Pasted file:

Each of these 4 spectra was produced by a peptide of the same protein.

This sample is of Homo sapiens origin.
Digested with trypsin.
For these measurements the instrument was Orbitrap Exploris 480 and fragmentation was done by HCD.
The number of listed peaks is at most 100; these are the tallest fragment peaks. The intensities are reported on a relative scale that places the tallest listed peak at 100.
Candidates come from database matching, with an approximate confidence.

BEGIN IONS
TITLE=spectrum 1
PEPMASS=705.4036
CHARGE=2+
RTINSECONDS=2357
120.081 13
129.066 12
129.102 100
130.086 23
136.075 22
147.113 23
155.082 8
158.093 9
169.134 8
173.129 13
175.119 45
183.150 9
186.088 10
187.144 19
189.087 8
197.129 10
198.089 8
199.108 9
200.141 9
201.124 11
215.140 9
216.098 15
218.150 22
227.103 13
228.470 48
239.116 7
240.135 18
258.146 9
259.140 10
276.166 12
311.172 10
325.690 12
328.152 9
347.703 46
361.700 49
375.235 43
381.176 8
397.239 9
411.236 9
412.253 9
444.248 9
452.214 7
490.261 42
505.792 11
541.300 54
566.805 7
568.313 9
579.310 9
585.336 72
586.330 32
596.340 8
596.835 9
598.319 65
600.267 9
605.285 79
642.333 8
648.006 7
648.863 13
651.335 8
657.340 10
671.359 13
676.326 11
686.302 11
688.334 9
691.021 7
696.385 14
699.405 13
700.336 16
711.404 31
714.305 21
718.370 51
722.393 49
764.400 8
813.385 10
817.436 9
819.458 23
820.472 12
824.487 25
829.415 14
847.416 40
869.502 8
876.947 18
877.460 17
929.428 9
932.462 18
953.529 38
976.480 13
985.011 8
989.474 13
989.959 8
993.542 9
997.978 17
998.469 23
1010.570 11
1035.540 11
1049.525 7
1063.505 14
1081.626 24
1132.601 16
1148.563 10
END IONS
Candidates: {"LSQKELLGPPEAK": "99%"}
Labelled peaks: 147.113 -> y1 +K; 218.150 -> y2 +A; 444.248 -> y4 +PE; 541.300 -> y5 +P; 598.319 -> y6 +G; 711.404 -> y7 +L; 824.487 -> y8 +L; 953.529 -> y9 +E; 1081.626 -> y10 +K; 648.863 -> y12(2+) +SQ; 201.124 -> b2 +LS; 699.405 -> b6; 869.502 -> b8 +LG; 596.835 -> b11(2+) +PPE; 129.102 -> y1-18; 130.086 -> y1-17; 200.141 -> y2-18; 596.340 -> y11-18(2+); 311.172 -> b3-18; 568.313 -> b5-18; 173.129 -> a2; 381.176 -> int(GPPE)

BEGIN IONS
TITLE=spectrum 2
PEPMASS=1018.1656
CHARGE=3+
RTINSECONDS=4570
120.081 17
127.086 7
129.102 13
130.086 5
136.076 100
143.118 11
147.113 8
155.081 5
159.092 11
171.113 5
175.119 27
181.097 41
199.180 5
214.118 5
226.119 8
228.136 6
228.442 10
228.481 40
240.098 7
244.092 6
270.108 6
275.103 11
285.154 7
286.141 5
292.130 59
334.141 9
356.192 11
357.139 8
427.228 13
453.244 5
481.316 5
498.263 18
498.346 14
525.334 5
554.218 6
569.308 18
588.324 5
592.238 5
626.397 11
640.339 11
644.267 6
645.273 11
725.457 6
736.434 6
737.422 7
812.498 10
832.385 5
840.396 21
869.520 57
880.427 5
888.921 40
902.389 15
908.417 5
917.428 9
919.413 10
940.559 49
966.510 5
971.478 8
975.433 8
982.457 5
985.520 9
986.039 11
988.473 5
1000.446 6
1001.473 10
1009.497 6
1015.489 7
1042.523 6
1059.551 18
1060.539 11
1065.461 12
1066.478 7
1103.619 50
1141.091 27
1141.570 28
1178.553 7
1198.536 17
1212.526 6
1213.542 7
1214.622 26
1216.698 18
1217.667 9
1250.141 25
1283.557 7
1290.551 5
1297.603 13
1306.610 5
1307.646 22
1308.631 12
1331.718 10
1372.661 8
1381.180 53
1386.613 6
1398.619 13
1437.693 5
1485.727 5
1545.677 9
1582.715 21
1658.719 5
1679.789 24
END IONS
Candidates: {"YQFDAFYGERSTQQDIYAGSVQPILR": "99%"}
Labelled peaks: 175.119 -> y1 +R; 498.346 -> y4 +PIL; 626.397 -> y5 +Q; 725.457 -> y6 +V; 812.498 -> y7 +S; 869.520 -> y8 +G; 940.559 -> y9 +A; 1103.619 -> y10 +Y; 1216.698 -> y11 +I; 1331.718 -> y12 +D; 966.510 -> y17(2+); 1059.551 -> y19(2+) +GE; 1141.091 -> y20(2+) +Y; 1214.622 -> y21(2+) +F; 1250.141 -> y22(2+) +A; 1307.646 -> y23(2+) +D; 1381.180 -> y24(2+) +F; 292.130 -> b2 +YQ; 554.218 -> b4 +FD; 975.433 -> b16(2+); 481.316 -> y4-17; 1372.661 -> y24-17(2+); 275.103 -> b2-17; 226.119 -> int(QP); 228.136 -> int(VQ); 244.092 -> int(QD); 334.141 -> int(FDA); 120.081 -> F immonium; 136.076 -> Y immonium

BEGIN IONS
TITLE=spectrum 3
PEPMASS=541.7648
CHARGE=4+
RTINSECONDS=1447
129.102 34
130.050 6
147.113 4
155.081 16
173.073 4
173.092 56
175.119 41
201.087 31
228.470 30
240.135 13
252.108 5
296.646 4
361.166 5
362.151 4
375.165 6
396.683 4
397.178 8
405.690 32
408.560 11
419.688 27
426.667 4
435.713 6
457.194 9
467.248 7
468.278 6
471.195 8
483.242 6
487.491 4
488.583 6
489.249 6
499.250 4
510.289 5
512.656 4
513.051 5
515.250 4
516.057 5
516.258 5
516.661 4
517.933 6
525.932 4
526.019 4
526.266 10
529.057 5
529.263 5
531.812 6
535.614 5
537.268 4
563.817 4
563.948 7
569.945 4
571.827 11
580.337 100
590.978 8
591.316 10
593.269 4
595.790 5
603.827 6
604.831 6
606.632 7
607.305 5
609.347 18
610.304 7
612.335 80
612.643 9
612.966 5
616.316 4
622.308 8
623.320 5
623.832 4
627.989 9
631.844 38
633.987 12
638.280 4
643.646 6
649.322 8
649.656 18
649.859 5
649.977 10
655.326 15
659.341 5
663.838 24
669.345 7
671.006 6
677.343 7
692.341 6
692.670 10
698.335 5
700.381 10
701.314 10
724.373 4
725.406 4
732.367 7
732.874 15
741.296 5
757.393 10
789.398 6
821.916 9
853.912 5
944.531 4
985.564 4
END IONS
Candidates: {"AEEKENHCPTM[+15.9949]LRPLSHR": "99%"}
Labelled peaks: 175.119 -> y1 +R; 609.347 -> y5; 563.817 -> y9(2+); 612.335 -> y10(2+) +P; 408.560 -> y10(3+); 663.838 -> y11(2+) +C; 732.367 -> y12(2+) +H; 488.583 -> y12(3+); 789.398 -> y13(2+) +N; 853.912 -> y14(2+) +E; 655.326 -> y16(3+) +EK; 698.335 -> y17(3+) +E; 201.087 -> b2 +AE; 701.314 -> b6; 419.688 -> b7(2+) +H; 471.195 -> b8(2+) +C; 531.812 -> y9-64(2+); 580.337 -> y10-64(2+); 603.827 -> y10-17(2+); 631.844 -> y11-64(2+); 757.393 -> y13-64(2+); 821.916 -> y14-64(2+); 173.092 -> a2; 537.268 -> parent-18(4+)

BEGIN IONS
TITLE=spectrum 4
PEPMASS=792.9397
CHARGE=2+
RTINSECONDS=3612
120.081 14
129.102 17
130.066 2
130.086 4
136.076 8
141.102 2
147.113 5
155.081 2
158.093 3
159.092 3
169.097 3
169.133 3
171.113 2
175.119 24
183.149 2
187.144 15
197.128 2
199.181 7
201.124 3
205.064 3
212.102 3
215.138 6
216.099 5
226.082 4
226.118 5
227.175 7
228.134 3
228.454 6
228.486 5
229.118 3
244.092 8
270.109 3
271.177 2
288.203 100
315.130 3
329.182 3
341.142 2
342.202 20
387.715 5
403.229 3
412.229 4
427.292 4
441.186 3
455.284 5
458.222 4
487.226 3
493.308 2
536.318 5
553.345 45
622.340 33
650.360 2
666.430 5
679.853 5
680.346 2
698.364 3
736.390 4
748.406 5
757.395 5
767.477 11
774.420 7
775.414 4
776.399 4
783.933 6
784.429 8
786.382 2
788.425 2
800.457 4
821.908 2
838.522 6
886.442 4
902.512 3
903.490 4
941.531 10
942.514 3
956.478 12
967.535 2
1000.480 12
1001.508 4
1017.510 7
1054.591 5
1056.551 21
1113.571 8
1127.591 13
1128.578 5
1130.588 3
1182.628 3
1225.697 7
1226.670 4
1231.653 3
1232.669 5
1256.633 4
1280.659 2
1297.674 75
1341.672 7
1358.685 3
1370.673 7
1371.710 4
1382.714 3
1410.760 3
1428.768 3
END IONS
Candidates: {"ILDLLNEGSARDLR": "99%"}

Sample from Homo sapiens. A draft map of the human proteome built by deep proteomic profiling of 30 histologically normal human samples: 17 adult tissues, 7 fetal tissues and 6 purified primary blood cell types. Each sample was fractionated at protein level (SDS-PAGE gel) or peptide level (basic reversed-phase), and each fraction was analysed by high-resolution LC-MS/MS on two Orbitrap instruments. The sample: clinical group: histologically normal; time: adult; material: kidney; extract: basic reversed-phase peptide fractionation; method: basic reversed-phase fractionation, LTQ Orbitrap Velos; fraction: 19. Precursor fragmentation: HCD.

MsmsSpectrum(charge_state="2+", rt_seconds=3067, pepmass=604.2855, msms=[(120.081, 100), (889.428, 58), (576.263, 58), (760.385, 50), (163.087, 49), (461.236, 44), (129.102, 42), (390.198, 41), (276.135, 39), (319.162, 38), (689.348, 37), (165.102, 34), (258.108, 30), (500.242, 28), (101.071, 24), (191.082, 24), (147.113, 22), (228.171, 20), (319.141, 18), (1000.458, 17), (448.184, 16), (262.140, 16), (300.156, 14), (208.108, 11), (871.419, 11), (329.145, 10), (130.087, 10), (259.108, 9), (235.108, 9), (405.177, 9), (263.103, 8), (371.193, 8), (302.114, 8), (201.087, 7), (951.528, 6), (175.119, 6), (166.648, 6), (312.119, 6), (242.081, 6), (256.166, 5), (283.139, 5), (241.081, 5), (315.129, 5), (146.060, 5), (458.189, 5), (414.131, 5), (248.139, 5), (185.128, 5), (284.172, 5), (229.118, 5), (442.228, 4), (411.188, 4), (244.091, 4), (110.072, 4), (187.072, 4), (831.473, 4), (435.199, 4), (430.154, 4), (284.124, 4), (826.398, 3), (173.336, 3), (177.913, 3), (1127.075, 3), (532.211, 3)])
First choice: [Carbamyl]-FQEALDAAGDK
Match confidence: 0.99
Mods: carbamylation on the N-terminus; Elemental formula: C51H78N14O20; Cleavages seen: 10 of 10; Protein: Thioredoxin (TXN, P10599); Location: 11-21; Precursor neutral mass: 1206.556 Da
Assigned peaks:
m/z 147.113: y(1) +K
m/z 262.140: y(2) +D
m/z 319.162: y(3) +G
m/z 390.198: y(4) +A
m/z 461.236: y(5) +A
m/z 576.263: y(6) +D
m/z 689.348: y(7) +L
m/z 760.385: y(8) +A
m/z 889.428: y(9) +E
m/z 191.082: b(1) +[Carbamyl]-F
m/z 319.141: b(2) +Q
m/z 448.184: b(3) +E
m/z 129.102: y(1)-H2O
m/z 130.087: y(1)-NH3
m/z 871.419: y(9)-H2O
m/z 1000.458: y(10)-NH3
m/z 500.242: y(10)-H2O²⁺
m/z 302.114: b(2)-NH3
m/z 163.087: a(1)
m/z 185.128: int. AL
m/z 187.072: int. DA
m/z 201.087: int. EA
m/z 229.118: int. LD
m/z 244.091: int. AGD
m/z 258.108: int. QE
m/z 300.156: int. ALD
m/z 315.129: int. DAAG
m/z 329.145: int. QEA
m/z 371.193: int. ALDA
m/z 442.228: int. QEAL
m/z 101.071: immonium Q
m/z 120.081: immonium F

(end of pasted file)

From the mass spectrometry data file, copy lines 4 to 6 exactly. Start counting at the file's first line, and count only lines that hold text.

For these measurements the instrument was Orbitrap Exploris 480 and fragmentation was done by HCD.
The number of listed peaks is at most 100; these are the tallest fragment peaks. The intensities are reported on a relative scale that places the tallest listed peak at 100.
Candidates come from database matching, with an approximate confidence.